Michael Cahn, Cooperative Extension farm advisor in Monterey County, developed an online tool called CropManage that helps farmers calculate water and nutrient needs for cool-weather crops like lettuce. Geisseler is working to expand the tool to include data for hot-weather crops like tomatoes.
A wealth of nitrogen-management resources is also available at the Agricultural Sustainability Institute Solution Center for Nutrient Management.
Protecting rural farming communities
Professor Ben Houlton and Professor Ian Faloona in the Department of Land, Air and Water Resources are working to understand how the gains in crop nitrogen efficiency are helping to reduce soil NOx emissions in rural farming communities statewide. Using new modeling and air-sampling techniques, their work is helping us to understand the co-benefits of agricultural efficiency and the health and livelihood of Californians and the environment. It is also essential for providing large-scale information on the fossil fuel and fire-related air quality risks facing the Central Valley.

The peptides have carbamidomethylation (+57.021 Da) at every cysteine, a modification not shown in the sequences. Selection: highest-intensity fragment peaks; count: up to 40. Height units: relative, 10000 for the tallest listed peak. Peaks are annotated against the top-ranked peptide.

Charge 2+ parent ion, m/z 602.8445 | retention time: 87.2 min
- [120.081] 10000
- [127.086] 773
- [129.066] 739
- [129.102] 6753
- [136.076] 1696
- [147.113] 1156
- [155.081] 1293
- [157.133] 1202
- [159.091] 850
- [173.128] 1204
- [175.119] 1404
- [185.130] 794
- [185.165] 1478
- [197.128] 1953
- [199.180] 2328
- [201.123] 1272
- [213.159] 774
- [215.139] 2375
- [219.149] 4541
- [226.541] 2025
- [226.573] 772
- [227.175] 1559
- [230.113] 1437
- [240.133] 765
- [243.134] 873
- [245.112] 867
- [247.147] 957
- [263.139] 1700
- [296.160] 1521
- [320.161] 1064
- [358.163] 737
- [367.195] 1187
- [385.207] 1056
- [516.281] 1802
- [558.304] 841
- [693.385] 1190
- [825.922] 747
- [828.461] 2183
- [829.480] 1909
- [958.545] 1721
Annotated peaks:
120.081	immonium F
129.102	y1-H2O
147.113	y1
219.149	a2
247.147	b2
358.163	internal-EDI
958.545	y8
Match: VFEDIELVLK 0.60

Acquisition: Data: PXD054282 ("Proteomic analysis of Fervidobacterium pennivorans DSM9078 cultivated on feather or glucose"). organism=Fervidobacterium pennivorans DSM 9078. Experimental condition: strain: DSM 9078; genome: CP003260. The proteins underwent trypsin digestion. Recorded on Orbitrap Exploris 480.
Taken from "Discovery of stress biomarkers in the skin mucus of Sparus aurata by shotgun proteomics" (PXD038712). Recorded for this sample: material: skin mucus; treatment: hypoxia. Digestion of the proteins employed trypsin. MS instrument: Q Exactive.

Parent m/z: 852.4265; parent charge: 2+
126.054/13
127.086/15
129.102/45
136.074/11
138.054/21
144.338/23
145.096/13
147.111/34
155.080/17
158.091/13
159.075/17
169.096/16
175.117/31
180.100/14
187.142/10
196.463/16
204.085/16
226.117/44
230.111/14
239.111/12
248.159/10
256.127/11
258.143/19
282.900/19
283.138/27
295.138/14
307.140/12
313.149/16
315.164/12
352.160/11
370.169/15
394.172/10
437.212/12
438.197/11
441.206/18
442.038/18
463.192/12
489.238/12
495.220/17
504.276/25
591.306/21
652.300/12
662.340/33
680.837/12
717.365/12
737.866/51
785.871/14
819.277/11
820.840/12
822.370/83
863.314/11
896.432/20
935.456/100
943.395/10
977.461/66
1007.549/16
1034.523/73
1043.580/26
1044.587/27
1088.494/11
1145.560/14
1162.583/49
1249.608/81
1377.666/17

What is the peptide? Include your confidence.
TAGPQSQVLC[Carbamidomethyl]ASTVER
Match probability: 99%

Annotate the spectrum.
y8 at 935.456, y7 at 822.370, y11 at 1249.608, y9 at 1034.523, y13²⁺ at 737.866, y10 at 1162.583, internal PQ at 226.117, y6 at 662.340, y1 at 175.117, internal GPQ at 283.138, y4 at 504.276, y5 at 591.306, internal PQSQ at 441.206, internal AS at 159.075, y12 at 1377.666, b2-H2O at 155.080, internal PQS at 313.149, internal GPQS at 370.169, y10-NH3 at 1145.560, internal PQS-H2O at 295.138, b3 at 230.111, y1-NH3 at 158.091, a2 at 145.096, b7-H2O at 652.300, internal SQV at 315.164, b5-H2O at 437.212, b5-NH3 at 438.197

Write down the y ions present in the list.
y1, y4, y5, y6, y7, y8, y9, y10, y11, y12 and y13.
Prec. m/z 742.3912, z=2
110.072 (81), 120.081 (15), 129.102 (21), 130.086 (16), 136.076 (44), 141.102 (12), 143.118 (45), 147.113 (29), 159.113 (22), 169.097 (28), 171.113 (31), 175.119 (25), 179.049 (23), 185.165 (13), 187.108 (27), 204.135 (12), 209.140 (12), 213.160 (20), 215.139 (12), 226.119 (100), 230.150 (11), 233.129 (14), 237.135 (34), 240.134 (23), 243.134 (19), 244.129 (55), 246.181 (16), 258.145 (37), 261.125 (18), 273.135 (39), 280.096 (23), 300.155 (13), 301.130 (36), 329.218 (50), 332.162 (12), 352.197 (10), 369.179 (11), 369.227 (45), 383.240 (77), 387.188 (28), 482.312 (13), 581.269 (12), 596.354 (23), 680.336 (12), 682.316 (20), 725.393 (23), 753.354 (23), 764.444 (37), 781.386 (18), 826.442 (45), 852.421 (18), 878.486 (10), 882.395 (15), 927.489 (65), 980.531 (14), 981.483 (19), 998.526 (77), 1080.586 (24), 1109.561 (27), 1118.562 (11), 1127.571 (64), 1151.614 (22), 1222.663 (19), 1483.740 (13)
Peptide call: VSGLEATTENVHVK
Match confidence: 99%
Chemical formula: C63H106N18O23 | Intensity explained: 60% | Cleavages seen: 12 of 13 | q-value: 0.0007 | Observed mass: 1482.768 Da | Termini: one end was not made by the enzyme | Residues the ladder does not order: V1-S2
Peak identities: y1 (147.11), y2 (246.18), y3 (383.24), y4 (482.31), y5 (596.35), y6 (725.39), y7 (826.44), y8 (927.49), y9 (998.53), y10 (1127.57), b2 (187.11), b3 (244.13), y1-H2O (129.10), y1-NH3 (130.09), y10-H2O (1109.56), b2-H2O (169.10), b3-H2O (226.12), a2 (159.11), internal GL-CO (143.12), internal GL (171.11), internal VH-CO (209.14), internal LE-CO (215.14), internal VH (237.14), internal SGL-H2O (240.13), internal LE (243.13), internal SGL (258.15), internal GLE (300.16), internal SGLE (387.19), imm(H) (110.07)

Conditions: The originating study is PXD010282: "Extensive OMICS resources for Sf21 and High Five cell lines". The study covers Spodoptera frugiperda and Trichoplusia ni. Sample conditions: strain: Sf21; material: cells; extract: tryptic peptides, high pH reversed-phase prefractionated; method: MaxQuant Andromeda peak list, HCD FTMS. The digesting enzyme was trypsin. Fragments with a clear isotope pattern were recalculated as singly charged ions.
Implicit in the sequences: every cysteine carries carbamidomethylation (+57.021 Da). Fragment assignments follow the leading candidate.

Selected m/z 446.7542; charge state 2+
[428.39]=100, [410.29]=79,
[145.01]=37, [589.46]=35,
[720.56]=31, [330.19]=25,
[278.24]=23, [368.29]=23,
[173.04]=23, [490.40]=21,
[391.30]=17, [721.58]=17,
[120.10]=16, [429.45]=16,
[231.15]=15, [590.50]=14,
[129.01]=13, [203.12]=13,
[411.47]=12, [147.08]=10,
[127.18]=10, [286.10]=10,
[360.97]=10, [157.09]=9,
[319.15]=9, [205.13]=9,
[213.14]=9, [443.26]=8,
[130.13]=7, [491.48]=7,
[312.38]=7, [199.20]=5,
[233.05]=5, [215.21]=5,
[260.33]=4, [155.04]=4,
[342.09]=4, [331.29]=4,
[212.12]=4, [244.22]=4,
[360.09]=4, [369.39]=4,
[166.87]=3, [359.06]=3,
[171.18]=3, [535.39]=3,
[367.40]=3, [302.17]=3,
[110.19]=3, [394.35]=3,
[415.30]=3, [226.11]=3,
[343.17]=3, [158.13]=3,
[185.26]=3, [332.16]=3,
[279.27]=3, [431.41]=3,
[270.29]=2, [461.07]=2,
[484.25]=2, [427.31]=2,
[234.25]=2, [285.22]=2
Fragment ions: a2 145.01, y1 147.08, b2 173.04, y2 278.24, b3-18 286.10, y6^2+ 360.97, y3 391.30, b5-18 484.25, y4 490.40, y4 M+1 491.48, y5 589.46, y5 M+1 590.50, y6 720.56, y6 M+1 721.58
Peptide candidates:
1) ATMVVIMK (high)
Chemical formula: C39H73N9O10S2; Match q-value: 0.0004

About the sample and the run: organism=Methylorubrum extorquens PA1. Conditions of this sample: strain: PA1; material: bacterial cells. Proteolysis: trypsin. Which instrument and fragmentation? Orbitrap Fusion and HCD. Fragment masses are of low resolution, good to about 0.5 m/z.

The Central Valley is one of the world’s most highly productive agricultural areas. Roughly half of the fruits and nuts produced in the United States are grown there, including nearly all the nation’s almonds, walnuts, raisins, avocados and tomatoes. California farmers produce one in every four food items on dinner plates in America.
The College of Agricultural and Environmental Sciences continues to seek balance between agriculture and the environment and develop solutions that meet the needs of all our communities. Air quality, clean water, healthy soil and sustainable agriculture are issues that matter to everyone. Our partnerships with scientists, farmers, policymakers, and conservationists will bring us closer to the scientific answers and solutions to these shared challenges.